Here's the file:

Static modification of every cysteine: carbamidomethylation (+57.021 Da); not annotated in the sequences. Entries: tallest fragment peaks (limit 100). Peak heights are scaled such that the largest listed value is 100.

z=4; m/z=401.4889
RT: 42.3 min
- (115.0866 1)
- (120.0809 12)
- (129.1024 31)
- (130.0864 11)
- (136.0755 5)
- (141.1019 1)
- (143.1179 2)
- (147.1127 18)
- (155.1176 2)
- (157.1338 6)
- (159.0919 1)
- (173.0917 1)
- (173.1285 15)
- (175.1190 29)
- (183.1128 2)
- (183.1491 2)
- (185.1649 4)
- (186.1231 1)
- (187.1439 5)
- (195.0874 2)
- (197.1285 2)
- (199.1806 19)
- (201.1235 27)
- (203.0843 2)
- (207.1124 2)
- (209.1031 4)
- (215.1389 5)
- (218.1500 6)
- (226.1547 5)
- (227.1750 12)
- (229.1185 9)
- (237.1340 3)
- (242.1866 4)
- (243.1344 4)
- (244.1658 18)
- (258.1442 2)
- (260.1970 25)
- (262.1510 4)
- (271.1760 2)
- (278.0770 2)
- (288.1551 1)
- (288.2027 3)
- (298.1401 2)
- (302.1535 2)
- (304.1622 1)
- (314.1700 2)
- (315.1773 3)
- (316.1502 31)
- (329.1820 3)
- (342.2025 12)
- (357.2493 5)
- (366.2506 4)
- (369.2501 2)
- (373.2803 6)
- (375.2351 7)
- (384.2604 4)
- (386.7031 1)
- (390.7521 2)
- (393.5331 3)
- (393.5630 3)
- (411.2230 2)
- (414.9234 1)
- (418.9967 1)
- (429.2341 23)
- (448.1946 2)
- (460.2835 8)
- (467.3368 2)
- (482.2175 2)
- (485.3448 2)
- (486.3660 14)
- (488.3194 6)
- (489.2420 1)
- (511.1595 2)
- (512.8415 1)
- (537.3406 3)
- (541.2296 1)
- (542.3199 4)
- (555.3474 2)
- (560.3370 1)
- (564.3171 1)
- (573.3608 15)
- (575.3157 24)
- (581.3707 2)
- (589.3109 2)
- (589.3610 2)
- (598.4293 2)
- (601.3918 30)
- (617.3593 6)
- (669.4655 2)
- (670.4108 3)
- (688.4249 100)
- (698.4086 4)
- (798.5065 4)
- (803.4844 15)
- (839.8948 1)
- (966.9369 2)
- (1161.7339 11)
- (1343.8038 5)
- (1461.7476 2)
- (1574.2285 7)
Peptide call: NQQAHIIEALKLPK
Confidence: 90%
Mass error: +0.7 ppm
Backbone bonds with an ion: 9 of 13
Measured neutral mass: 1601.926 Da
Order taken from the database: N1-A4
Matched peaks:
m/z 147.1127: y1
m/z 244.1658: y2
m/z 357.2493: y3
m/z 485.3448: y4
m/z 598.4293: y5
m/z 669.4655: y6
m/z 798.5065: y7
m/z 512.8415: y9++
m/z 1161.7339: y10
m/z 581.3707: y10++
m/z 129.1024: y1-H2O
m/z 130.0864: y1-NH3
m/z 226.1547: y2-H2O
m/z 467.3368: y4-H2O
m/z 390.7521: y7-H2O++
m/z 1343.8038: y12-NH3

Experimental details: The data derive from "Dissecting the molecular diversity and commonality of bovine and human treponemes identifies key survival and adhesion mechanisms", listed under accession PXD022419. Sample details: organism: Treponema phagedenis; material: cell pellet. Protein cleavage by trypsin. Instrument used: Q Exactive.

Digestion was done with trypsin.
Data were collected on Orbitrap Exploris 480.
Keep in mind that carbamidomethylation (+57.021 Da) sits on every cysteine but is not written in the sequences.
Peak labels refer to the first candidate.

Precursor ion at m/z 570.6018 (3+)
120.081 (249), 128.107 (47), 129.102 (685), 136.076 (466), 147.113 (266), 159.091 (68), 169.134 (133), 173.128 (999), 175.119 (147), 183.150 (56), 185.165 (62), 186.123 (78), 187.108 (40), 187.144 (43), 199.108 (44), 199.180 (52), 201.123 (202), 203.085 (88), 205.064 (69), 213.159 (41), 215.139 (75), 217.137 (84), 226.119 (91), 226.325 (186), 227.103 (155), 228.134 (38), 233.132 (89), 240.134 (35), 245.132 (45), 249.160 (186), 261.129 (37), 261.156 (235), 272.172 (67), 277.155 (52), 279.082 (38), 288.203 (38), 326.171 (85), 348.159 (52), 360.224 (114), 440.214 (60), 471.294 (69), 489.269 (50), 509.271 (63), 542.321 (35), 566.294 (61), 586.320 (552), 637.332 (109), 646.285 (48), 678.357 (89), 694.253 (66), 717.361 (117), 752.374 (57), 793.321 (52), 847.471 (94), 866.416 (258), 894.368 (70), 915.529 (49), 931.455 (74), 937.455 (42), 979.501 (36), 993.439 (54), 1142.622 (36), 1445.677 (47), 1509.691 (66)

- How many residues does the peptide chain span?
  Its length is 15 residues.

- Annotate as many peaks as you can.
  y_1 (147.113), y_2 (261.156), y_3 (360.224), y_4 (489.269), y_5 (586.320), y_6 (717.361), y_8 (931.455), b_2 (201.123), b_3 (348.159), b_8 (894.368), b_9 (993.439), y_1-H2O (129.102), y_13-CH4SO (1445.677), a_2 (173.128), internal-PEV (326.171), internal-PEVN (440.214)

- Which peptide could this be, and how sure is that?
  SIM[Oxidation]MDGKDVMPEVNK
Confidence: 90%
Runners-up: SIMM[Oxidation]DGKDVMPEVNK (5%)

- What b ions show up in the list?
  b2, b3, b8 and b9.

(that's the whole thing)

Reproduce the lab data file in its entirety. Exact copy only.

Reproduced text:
Static modification of every cysteine: carbamidomethylation (+57.021 Da); not annotated in the sequences. Entries: tallest fragment peaks (limit 100). Peak heights are scaled such that the largest listed value is 100.

z=4; m/z=401.4889
RT: 42.3 min
- (115.0866 1)
- (120.0809 12)
- (129.1024 31)
- (130.0864 11)
- (136.0755 5)
- (141.1019 1)
- (143.1179 2)
- (147.1127 18)
- (155.1176 2)
- (157.1338 6)
- (159.0919 1)
- (173.0917 1)
- (173.1285 15)
- (175.1190 29)
- (183.1128 2)
- (183.1491 2)
- (185.1649 4)
- (186.1231 1)
- (187.1439 5)
- (195.0874 2)
- (197.1285 2)
- (199.1806 19)
- (201.1235 27)
- (203.0843 2)
- (207.1124 2)
- (209.1031 4)
- (215.1389 5)
- (218.1500 6)
- (226.1547 5)
- (227.1750 12)
- (229.1185 9)
- (237.1340 3)
- (242.1866 4)
- (243.1344 4)
- (244.1658 18)
- (258.1442 2)
- (260.1970 25)
- (262.1510 4)
- (271.1760 2)
- (278.0770 2)
- (288.1551 1)
- (288.2027 3)
- (298.1401 2)
- (302.1535 2)
- (304.1622 1)
- (314.1700 2)
- (315.1773 3)
- (316.1502 31)
- (329.1820 3)
- (342.2025 12)
- (357.2493 5)
- (366.2506 4)
- (369.2501 2)
- (373.2803 6)
- (375.2351 7)
- (384.2604 4)
- (386.7031 1)
- (390.7521 2)
- (393.5331 3)
- (393.5630 3)
- (411.2230 2)
- (414.9234 1)
- (418.9967 1)
- (429.2341 23)
- (448.1946 2)
- (460.2835 8)
- (467.3368 2)
- (482.2175 2)
- (485.3448 2)
- (486.3660 14)
- (488.3194 6)
- (489.2420 1)
- (511.1595 2)
- (512.8415 1)
- (537.3406 3)
- (541.2296 1)
- (542.3199 4)
- (555.3474 2)
- (560.3370 1)
- (564.3171 1)
- (573.3608 15)
- (575.3157 24)
- (581.3707 2)
- (589.3109 2)
- (589.3610 2)
- (598.4293 2)
- (601.3918 30)
- (617.3593 6)
- (669.4655 2)
- (670.4108 3)
- (688.4249 100)
- (698.4086 4)
- (798.5065 4)
- (803.4844 15)
- (839.8948 1)
- (966.9369 2)
- (1161.7339 11)
- (1343.8038 5)
- (1461.7476 2)
- (1574.2285 7)
Peptide call: NQQAHIIEALKLPK
Confidence: 90%
Mass error: +0.7 ppm
Backbone bonds with an ion: 9 of 13
Measured neutral mass: 1601.926 Da
Order taken from the database: N1-A4
Matched peaks:
m/z 147.1127: y1
m/z 244.1658: y2
m/z 357.2493: y3
m/z 485.3448: y4
m/z 598.4293: y5
m/z 669.4655: y6
m/z 798.5065: y7
m/z 512.8415: y9++
m/z 1161.7339: y10
m/z 581.3707: y10++
m/z 129.1024: y1-H2O
m/z 130.0864: y1-NH3
m/z 226.1547: y2-H2O
m/z 467.3368: y4-H2O
m/z 390.7521: y7-H2O++
m/z 1343.8038: y12-NH3

Experimental details: The data derive from "Dissecting the molecular diversity and commonality of bovine and human treponemes identifies key survival and adhesion mechanisms", listed under accession PXD022419. Sample details: organism: Treponema phagedenis; material: cell pellet. Protein cleavage by trypsin. Instrument used: Q Exactive.

Digestion was done with trypsin.
Data were collected on Orbitrap Exploris 480.
Keep in mind that carbamidomethylation (+57.021 Da) sits on every cysteine but is not written in the sequences.
Peak labels refer to the first candidate.

Precursor ion at m/z 570.6018 (3+)
120.081 (249), 128.107 (47), 129.102 (685), 136.076 (466), 147.113 (266), 159.091 (68), 169.134 (133), 173.128 (999), 175.119 (147), 183.150 (56), 185.165 (62), 186.123 (78), 187.108 (40), 187.144 (43), 199.108 (44), 199.180 (52), 201.123 (202), 203.085 (88), 205.064 (69), 213.159 (41), 215.139 (75), 217.137 (84), 226.119 (91), 226.325 (186), 227.103 (155), 228.134 (38), 233.132 (89), 240.134 (35), 245.132 (45), 249.160 (186), 261.129 (37), 261.156 (235), 272.172 (67), 277.155 (52), 279.082 (38), 288.203 (38), 326.171 (85), 348.159 (52), 360.224 (114), 440.214 (60), 471.294 (69), 489.269 (50), 509.271 (63), 542.321 (35), 566.294 (61), 586.320 (552), 637.332 (109), 646.285 (48), 678.357 (89), 694.253 (66), 717.361 (117), 752.374 (57), 793.321 (52), 847.471 (94), 866.416 (258), 894.368 (70), 915.529 (49), 931.455 (74), 937.455 (42), 979.501 (36), 993.439 (54), 1142.622 (36), 1445.677 (47), 1509.691 (66)

- How many residues does the peptide chain span?
  Its length is 15 residues.

- Annotate as many peaks as you can.
  y_1 (147.113), y_2 (261.156), y_3 (360.224), y_4 (489.269), y_5 (586.320), y_6 (717.361), y_8 (931.455), b_2 (201.123), b_3 (348.159), b_8 (894.368), b_9 (993.439), y_1-H2O (129.102), y_13-CH4SO (1445.677), a_2 (173.128), internal-PEV (326.171), internal-PEVN (440.214)

- Which peptide could this be, and how sure is that?
  SIM[Oxidation]MDGKDVMPEVNK
Confidence: 90%
Runners-up: SIMM[Oxidation]DGKDVMPEVNK (5%)

- What b ions show up in the list?
  b2, b3, b8 and b9.